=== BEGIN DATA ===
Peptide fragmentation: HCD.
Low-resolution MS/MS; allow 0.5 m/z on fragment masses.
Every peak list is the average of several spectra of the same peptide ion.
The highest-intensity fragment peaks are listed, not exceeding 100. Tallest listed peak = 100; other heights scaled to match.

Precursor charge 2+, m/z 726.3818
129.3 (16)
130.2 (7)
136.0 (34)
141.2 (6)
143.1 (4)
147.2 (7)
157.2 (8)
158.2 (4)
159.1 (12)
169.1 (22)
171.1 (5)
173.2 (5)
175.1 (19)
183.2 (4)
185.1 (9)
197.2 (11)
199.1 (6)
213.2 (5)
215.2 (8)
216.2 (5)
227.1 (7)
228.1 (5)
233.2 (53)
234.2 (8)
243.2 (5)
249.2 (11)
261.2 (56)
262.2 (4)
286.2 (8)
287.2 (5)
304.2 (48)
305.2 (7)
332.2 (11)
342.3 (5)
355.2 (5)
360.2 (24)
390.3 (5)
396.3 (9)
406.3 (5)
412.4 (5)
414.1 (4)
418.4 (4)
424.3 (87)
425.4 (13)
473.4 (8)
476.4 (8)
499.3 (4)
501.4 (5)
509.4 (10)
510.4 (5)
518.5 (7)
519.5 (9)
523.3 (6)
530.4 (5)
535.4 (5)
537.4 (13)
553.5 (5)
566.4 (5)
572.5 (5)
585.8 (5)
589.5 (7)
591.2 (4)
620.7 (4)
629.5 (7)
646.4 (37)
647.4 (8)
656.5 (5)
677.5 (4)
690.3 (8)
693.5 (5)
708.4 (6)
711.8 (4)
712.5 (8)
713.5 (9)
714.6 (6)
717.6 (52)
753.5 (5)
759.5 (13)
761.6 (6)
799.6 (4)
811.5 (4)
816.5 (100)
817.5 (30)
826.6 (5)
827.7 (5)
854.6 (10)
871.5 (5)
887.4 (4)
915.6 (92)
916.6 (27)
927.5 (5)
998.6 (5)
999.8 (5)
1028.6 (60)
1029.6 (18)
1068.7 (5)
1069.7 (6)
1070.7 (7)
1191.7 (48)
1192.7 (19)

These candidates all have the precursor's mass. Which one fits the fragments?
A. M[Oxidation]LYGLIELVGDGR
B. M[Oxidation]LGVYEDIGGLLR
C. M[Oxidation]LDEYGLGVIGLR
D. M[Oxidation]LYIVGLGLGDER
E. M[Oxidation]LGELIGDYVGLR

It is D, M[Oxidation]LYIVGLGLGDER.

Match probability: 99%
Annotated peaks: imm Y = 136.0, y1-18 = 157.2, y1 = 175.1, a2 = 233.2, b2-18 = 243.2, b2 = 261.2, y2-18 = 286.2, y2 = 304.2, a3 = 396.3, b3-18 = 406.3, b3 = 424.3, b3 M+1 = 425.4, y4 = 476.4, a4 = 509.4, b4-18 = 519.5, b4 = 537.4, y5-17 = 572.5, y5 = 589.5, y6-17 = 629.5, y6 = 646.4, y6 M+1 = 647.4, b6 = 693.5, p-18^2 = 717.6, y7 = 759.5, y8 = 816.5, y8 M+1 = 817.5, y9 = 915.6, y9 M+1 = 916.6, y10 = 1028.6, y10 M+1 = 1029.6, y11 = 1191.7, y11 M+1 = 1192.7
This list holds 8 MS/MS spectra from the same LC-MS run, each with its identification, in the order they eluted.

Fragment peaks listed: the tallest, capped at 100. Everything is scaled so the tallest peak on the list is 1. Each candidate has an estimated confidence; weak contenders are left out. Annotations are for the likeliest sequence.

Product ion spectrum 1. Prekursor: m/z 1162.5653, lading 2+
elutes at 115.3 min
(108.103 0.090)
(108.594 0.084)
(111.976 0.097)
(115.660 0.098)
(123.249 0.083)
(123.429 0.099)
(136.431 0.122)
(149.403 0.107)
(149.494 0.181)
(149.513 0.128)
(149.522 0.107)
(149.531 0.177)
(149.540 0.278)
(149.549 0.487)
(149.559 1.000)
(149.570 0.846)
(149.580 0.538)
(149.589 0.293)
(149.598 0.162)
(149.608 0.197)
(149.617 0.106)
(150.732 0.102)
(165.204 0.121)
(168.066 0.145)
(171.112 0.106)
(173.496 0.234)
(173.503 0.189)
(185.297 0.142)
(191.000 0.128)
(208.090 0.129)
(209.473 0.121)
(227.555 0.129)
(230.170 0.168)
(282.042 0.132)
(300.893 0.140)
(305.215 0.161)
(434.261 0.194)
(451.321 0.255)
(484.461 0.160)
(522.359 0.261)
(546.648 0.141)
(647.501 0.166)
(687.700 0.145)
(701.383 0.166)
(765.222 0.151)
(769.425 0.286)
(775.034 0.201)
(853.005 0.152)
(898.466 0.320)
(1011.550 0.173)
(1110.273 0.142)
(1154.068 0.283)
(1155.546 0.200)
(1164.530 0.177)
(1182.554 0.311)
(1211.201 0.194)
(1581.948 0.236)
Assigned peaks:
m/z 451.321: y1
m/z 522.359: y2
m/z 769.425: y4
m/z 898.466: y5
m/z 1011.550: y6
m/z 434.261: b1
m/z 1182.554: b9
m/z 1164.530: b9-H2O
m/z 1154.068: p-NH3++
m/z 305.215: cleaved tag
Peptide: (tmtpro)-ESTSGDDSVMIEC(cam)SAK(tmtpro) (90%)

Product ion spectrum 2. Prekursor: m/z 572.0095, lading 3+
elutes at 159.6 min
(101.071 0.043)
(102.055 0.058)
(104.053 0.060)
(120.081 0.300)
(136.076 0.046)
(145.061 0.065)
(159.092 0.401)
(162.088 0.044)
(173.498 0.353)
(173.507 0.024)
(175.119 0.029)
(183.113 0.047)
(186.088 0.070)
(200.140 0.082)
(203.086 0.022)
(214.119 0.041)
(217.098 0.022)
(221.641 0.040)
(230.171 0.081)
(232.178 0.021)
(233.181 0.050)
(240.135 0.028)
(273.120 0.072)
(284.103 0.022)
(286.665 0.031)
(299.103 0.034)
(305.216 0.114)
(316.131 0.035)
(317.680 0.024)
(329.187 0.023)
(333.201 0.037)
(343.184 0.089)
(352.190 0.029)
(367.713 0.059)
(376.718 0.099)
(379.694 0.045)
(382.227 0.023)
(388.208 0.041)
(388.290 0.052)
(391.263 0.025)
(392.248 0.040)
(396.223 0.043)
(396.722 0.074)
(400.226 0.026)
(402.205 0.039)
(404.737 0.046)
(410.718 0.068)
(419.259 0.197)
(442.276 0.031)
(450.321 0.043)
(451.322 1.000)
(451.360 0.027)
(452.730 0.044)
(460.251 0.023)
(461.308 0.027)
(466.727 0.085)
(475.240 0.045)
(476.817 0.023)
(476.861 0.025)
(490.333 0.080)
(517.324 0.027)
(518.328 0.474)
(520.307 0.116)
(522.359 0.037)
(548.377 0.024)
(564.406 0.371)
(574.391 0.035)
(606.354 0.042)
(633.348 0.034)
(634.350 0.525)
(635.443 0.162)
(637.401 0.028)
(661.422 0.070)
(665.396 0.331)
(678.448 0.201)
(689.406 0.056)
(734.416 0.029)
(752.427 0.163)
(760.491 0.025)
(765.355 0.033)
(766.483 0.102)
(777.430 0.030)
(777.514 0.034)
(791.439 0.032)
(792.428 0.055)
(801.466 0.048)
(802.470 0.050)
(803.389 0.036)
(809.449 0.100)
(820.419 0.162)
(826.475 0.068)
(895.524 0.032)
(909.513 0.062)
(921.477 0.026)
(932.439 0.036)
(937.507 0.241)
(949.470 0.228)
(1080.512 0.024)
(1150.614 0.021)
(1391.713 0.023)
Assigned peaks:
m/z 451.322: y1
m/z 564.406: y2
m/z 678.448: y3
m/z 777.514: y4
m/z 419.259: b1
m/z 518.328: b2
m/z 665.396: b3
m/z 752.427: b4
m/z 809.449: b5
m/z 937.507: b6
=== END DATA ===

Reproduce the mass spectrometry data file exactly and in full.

Peptide fragmentation: HCD.
Low-resolution MS/MS; allow 0.5 m/z on fragment masses.
Every peak list is the average of several spectra of the same peptide ion.
The highest-intensity fragment peaks are listed, not exceeding 100. Tallest listed peak = 100; other heights scaled to match.

Precursor charge 2+, m/z 726.3818
129.3 (16)
130.2 (7)
136.0 (34)
141.2 (6)
143.1 (4)
147.2 (7)
157.2 (8)
158.2 (4)
159.1 (12)
169.1 (22)
171.1 (5)
173.2 (5)
175.1 (19)
183.2 (4)
185.1 (9)
197.2 (11)
199.1 (6)
213.2 (5)
215.2 (8)
216.2 (5)
227.1 (7)
228.1 (5)
233.2 (53)
234.2 (8)
243.2 (5)
249.2 (11)
261.2 (56)
262.2 (4)
286.2 (8)
287.2 (5)
304.2 (48)
305.2 (7)
332.2 (11)
342.3 (5)
355.2 (5)
360.2 (24)
390.3 (5)
396.3 (9)
406.3 (5)
412.4 (5)
414.1 (4)
418.4 (4)
424.3 (87)
425.4 (13)
473.4 (8)
476.4 (8)
499.3 (4)
501.4 (5)
509.4 (10)
510.4 (5)
518.5 (7)
519.5 (9)
523.3 (6)
530.4 (5)
535.4 (5)
537.4 (13)
553.5 (5)
566.4 (5)
572.5 (5)
585.8 (5)
589.5 (7)
591.2 (4)
620.7 (4)
629.5 (7)
646.4 (37)
647.4 (8)
656.5 (5)
677.5 (4)
690.3 (8)
693.5 (5)
708.4 (6)
711.8 (4)
712.5 (8)
713.5 (9)
714.6 (6)
717.6 (52)
753.5 (5)
759.5 (13)
761.6 (6)
799.6 (4)
811.5 (4)
816.5 (100)
817.5 (30)
826.6 (5)
827.7 (5)
854.6 (10)
871.5 (5)
887.4 (4)
915.6 (92)
916.6 (27)
927.5 (5)
998.6 (5)
999.8 (5)
1028.6 (60)
1029.6 (18)
1068.7 (5)
1069.7 (6)
1070.7 (7)
1191.7 (48)
1192.7 (19)

These candidates all have the precursor's mass. Which one fits the fragments?
A. M[Oxidation]LYGLIELVGDGR
B. M[Oxidation]LGVYEDIGGLLR
C. M[Oxidation]LDEYGLGVIGLR
D. M[Oxidation]LYIVGLGLGDER
E. M[Oxidation]LGELIGDYVGLR

It is D, M[Oxidation]LYIVGLGLGDER.

Match probability: 99%
Annotated peaks: imm Y = 136.0, y1-18 = 157.2, y1 = 175.1, a2 = 233.2, b2-18 = 243.2, b2 = 261.2, y2-18 = 286.2, y2 = 304.2, a3 = 396.3, b3-18 = 406.3, b3 = 424.3, b3 M+1 = 425.4, y4 = 476.4, a4 = 509.4, b4-18 = 519.5, b4 = 537.4, y5-17 = 572.5, y5 = 589.5, y6-17 = 629.5, y6 = 646.4, y6 M+1 = 647.4, b6 = 693.5, p-18^2 = 717.6, y7 = 759.5, y8 = 816.5, y8 M+1 = 817.5, y9 = 915.6, y9 M+1 = 916.6, y10 = 1028.6, y10 M+1 = 1029.6, y11 = 1191.7, y11 M+1 = 1192.7
This list holds 8 MS/MS spectra from the same LC-MS run, each with its identification, in the order they eluted.

Fragment peaks listed: the tallest, capped at 100. Everything is scaled so the tallest peak on the list is 1. Each candidate has an estimated confidence; weak contenders are left out. Annotations are for the likeliest sequence.

Product ion spectrum 1. Prekursor: m/z 1162.5653, lading 2+
elutes at 115.3 min
(108.103 0.090)
(108.594 0.084)
(111.976 0.097)
(115.660 0.098)
(123.249 0.083)
(123.429 0.099)
(136.431 0.122)
(149.403 0.107)
(149.494 0.181)
(149.513 0.128)
(149.522 0.107)
(149.531 0.177)
(149.540 0.278)
(149.549 0.487)
(149.559 1.000)
(149.570 0.846)
(149.580 0.538)
(149.589 0.293)
(149.598 0.162)
(149.608 0.197)
(149.617 0.106)
(150.732 0.102)
(165.204 0.121)
(168.066 0.145)
(171.112 0.106)
(173.496 0.234)
(173.503 0.189)
(185.297 0.142)
(191.000 0.128)
(208.090 0.129)
(209.473 0.121)
(227.555 0.129)
(230.170 0.168)
(282.042 0.132)
(300.893 0.140)
(305.215 0.161)
(434.261 0.194)
(451.321 0.255)
(484.461 0.160)
(522.359 0.261)
(546.648 0.141)
(647.501 0.166)
(687.700 0.145)
(701.383 0.166)
(765.222 0.151)
(769.425 0.286)
(775.034 0.201)
(853.005 0.152)
(898.466 0.320)
(1011.550 0.173)
(1110.273 0.142)
(1154.068 0.283)
(1155.546 0.200)
(1164.530 0.177)
(1182.554 0.311)
(1211.201 0.194)
(1581.948 0.236)
Assigned peaks:
m/z 451.321: y1
m/z 522.359: y2
m/z 769.425: y4
m/z 898.466: y5
m/z 1011.550: y6
m/z 434.261: b1
m/z 1182.554: b9
m/z 1164.530: b9-H2O
m/z 1154.068: p-NH3++
m/z 305.215: cleaved tag
Peptide: (tmtpro)-ESTSGDDSVMIEC(cam)SAK(tmtpro) (90%)

Product ion spectrum 2. Prekursor: m/z 572.0095, lading 3+
elutes at 159.6 min
(101.071 0.043)
(102.055 0.058)
(104.053 0.060)
(120.081 0.300)
(136.076 0.046)
(145.061 0.065)
(159.092 0.401)
(162.088 0.044)
(173.498 0.353)
(173.507 0.024)
(175.119 0.029)
(183.113 0.047)
(186.088 0.070)
(200.140 0.082)
(203.086 0.022)
(214.119 0.041)
(217.098 0.022)
(221.641 0.040)
(230.171 0.081)
(232.178 0.021)
(233.181 0.050)
(240.135 0.028)
(273.120 0.072)
(284.103 0.022)
(286.665 0.031)
(299.103 0.034)
(305.216 0.114)
(316.131 0.035)
(317.680 0.024)
(329.187 0.023)
(333.201 0.037)
(343.184 0.089)
(352.190 0.029)
(367.713 0.059)
(376.718 0.099)
(379.694 0.045)
(382.227 0.023)
(388.208 0.041)
(388.290 0.052)
(391.263 0.025)
(392.248 0.040)
(396.223 0.043)
(396.722 0.074)
(400.226 0.026)
(402.205 0.039)
(404.737 0.046)
(410.718 0.068)
(419.259 0.197)
(442.276 0.031)
(450.321 0.043)
(451.322 1.000)
(451.360 0.027)
(452.730 0.044)
(460.251 0.023)
(461.308 0.027)
(466.727 0.085)
(475.240 0.045)
(476.817 0.023)
(476.861 0.025)
(490.333 0.080)
(517.324 0.027)
(518.328 0.474)
(520.307 0.116)
(522.359 0.037)
(548.377 0.024)
(564.406 0.371)
(574.391 0.035)
(606.354 0.042)
(633.348 0.034)
(634.350 0.525)
(635.443 0.162)
(637.401 0.028)
(661.422 0.070)
(665.396 0.331)
(678.448 0.201)
(689.406 0.056)
(734.416 0.029)
(752.427 0.163)
(760.491 0.025)
(765.355 0.033)
(766.483 0.102)
(777.430 0.030)
(777.514 0.034)
(791.439 0.032)
(792.428 0.055)
(801.466 0.048)
(802.470 0.050)
(803.389 0.036)
(809.449 0.100)
(820.419 0.162)
(826.475 0.068)
(895.524 0.032)
(909.513 0.062)
(921.477 0.026)
(932.439 0.036)
(937.507 0.241)
(949.470 0.228)
(1080.512 0.024)
(1150.614 0.021)
(1391.713 0.023)
Assigned peaks:
m/z 451.322: y1
m/z 564.406: y2
m/z 678.448: y3
m/z 777.514: y4
m/z 419.259: b1
m/z 518.328: b2
m/z 665.396: b3
m/z 752.427: b4
m/z 809.449: b5
m/z 937.507: b6